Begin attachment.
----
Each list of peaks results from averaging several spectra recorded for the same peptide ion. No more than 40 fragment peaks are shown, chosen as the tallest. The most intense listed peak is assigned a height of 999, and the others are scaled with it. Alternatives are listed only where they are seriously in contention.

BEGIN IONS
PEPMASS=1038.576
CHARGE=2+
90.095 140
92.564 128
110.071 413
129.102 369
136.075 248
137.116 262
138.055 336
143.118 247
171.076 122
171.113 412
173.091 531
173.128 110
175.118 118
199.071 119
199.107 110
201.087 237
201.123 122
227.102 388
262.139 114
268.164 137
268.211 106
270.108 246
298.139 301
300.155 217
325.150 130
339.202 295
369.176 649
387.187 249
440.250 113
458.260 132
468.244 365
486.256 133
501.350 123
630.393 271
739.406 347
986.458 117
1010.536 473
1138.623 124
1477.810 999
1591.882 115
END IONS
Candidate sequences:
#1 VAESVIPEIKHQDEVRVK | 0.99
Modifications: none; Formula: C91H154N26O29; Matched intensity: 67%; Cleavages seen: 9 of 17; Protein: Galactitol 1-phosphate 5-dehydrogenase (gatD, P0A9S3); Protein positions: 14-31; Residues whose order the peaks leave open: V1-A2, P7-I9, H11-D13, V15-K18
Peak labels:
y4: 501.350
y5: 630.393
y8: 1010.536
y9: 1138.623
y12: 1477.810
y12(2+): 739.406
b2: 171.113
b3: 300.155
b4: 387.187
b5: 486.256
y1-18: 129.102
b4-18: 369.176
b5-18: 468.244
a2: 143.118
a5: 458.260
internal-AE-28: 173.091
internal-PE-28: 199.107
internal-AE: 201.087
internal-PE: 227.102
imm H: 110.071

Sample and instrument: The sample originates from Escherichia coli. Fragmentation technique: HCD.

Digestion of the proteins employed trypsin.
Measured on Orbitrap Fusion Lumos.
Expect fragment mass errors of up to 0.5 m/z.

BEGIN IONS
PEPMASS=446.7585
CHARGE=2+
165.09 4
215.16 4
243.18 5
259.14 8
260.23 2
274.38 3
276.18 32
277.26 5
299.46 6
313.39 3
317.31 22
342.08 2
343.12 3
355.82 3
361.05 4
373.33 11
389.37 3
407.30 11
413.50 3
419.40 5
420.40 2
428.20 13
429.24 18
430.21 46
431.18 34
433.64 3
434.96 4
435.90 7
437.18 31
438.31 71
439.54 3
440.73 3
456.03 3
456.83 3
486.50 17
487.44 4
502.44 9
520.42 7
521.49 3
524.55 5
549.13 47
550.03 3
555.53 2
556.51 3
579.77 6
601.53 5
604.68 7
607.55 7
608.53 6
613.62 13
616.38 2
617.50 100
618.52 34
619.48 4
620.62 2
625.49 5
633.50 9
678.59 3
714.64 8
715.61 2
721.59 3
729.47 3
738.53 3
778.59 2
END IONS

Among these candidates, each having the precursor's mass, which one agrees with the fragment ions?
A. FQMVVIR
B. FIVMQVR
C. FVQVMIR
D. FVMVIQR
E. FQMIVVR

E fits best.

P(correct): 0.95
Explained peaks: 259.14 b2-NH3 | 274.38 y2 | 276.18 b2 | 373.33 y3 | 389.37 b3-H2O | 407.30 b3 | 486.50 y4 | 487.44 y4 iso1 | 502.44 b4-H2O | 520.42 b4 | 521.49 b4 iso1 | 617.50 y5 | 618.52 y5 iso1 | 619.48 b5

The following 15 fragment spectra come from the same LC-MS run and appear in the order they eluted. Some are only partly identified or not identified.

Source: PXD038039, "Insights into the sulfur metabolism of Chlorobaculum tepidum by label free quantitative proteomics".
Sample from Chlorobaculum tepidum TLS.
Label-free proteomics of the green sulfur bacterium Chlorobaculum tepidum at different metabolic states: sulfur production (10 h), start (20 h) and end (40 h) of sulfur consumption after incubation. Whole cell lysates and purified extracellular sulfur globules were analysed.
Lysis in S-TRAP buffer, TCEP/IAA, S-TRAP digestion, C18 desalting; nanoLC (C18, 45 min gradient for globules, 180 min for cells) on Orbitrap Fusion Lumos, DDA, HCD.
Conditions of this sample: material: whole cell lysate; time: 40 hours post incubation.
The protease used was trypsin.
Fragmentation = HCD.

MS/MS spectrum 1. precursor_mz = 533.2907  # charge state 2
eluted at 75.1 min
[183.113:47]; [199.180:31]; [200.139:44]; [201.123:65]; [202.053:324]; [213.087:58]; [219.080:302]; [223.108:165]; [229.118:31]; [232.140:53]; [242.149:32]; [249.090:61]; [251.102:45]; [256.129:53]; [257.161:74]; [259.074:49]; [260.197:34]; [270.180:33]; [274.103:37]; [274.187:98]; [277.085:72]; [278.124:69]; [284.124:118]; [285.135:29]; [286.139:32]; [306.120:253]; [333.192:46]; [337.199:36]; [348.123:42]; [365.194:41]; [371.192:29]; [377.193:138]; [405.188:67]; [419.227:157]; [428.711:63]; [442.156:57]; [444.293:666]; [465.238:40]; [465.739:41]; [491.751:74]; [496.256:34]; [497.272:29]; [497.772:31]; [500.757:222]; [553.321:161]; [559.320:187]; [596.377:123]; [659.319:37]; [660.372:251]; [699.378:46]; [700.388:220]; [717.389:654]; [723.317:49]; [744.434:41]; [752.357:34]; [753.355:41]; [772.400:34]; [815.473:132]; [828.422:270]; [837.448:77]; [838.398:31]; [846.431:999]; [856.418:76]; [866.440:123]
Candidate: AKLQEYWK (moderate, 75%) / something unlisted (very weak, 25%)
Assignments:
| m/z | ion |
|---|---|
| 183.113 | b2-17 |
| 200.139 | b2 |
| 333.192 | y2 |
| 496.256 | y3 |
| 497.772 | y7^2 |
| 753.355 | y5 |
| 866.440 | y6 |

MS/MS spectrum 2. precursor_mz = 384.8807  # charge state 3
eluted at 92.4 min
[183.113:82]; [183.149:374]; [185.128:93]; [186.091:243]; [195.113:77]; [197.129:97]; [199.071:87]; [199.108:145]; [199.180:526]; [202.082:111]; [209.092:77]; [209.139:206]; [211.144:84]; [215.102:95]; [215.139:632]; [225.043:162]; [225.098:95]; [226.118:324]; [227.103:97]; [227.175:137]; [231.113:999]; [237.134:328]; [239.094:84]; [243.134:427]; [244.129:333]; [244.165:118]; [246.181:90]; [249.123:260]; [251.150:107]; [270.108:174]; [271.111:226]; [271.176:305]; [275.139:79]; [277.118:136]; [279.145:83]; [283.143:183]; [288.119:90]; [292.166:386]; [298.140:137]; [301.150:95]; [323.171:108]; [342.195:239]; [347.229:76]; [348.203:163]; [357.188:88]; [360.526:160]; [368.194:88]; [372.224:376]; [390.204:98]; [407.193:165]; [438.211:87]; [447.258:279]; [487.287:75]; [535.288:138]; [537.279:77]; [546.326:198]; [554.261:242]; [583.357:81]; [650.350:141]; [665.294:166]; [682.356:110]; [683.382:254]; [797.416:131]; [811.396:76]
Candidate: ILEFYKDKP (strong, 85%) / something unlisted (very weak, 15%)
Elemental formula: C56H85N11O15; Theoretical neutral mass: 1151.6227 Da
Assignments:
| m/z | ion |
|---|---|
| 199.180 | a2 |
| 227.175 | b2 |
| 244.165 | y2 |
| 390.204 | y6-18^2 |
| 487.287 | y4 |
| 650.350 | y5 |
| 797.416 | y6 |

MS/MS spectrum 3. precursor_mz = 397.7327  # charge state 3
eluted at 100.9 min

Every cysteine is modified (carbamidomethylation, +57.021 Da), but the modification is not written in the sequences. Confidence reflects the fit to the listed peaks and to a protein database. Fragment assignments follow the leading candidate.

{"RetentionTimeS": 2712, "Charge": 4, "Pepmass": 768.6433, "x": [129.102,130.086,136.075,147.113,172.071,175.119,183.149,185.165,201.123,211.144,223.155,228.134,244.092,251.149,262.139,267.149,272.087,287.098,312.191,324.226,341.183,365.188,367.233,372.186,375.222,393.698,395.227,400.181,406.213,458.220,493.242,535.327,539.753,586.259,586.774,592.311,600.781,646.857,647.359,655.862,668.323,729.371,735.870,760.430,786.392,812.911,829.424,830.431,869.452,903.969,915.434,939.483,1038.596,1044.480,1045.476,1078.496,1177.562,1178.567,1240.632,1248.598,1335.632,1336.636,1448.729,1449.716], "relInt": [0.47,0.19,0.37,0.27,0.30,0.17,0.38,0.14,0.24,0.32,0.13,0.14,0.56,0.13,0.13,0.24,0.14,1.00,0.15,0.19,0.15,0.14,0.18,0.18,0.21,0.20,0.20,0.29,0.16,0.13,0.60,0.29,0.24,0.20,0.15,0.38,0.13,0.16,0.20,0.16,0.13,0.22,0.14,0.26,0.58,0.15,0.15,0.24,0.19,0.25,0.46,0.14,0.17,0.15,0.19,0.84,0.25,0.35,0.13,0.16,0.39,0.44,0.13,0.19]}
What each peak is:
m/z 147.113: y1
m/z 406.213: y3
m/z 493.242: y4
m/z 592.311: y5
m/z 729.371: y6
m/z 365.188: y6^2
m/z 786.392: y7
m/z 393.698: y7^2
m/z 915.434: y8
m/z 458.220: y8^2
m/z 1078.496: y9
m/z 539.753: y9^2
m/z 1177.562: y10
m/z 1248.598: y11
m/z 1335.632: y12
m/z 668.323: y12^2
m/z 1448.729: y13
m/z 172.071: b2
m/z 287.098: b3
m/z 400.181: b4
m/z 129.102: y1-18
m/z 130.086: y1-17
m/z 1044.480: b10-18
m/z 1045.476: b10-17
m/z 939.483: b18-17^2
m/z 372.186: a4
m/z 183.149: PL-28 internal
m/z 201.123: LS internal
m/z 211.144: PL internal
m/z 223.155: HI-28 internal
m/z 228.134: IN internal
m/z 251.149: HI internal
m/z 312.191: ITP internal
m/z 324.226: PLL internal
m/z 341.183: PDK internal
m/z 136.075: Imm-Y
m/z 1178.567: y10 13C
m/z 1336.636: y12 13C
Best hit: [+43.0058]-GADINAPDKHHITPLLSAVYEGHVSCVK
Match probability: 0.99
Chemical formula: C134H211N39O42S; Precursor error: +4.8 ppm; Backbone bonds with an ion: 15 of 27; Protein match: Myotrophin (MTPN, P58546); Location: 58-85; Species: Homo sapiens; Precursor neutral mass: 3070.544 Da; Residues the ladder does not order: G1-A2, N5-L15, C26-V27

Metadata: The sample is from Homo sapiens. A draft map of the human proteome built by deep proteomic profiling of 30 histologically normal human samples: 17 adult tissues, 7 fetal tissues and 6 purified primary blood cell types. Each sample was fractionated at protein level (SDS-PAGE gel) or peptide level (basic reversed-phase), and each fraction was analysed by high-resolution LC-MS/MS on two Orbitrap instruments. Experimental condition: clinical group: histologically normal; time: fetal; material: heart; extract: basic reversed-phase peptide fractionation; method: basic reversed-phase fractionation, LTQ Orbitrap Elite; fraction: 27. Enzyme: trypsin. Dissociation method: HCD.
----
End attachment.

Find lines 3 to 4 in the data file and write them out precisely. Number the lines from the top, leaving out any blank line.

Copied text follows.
PEPMASS=1038.576
CHARGE=2+